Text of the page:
Putin's world

Mixed Signals from Russia

St Petersburg Putin reuters
The wonderful world of Vladimir Putin.
  • Why it matters

    Why it matters

    Companies and governments are divided over the effectiveness of sanctions and the state of Russia’s economy.

  • Facts


    • The European Union agreed to extend sanctions on Russia for a further six months until January 2016.
    • The 15-month-long conflict in Ukraine has claimed the lives of nearly 6,500 people.
    • German companies are increasingly concerned about a loss of business as competitors make deals with Russian companies.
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When Russian President Vladimir Putin spoke at the St. Petersburg international business forum at the weekend, he berated foreign powers for threatening his country, whilst thanking foreign companies for doing business there

At the close of the three-day event, attended by representatives from around 1,000 companies, Mr. Putin complained that countries had encircled and threatened Russia after the fall of the Soviet Union instead of looking for new forms of cooperation.

The countries had “tried to take free geopolitical space for themselves,” he said. And though he called the countries “our partners,” his tone was sneering.

Mr. Putin was critical of the sanctions, which he said are costing companies from the European Union €100 billion in lost revenues.

At the same time, Mr. Putin thanked companies he did not name for continuing their activities in Russia despite sanctions. Without naming Siemens, he referred to the construction and opening of a turbine manufacturing plant the previous week.

Siemens has also made a deal with Russia’s state railway company RZD worth over €1 billion.

Other companies from Germany are also working with counterparts in Russia: E.ON is part of a consortium with Gazprom and Shell to expand the Baltic pipeline. BASF subsidiary Wintershall is deciding whether to join too.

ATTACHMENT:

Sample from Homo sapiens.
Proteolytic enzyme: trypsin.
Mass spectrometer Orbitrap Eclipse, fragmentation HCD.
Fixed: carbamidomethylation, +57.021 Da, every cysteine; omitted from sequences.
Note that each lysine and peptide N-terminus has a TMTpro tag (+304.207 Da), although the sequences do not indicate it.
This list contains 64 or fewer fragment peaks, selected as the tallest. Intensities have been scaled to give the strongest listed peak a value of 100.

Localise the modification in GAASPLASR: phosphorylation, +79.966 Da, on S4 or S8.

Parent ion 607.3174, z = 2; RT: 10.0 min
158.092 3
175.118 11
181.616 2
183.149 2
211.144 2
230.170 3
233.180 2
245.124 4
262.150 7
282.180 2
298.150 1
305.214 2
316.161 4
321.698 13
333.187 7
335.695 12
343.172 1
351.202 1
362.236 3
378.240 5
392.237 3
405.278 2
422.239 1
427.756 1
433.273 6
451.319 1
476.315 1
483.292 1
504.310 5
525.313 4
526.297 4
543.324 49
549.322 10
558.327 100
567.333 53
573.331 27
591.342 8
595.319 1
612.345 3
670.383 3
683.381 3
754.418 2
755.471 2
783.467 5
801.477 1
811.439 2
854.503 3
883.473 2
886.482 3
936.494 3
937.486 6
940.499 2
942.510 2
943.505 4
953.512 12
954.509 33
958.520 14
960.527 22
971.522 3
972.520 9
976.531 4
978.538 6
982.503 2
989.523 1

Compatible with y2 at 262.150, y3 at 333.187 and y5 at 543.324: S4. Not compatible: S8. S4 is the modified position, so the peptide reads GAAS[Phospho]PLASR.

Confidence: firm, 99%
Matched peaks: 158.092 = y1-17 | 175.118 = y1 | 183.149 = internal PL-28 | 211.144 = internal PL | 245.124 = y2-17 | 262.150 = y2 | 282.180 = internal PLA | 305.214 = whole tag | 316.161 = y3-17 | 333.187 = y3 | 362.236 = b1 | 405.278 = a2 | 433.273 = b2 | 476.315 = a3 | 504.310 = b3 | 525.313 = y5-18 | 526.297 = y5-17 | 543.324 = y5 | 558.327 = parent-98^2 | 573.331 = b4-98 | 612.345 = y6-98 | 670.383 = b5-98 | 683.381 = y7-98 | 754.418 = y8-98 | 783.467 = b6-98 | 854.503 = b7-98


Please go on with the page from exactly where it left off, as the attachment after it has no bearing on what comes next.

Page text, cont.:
Mr. Putin was critical of the sanctions which he said are costing companies from the European Union €100 billion in lost revenues.

This concern was shared by some company representatives. Heinz Hermann Thiele, owner of Knorr Bremse, a maker of brakes, said, “These sanctions have caused substantial damage in Europe, it’s high time they were ended.”

Sidestepping the Crimea conflict and the fact that Russian soldiers active in Ukraine, Mr. Putin insisted that Russia does not use violence in its politics. “We don’t see ourselves as aggressive,” he said.

Mr. Putin’s words contradicted his announcement last week that he plans to station 40 new intercontinental missiles. It emerged during the weekend that foreign ministers from countries in the North Atlantic Treaty Alliance will meet on Wednesday this week to discuss a response to Russia’s nuclear strategy.

Russia would be ill-prepared for a new arms race. While the army has been overhauled and modernized since Mr. Putin came to power 15 years ago and the country’s most modern weapons shown in parades recently, the country’s economic crisis means less money is available for new missiles, guns and tanks.

Mr. Putin’s speech at the forum suggested a rosier outlook as he predicted 3.5 percent growth for Russia in the medium term. The number contrasted with the European Bank for Reconstruction and Development figure of minus 4.5 percent growth. “People predicted a crisis but that hasn’t happened,” Mr. Putin said.

However his government sounded a warning, too. The slight improvement in the first quarter might be confusing; the difficulties would come in the current quarter, Mr. Putin’s former finance minister Alexei Kudrin said. The most recent figures for Russia show that its GDP had fallen by 2.2 percent for the first three months of the year and was down in April by 4 percent in comparison to the previous year.

The Russian government places the blame for this squarely on Western sanctions and the steep fall of the oil price. German Gref, chairman of Sperbank, however, said that “crises always result from poor management.” What concerned him, he said, was “that we are not creating an economy for tomorrow but are making the framework for business people worse than in the past.”

Mathias Brüggmann is the head of Handelsblatt’s foreign affairs desk, leading the coverage of the Ukraine crisis. To contact the author: brueggmann@handelsblatt.com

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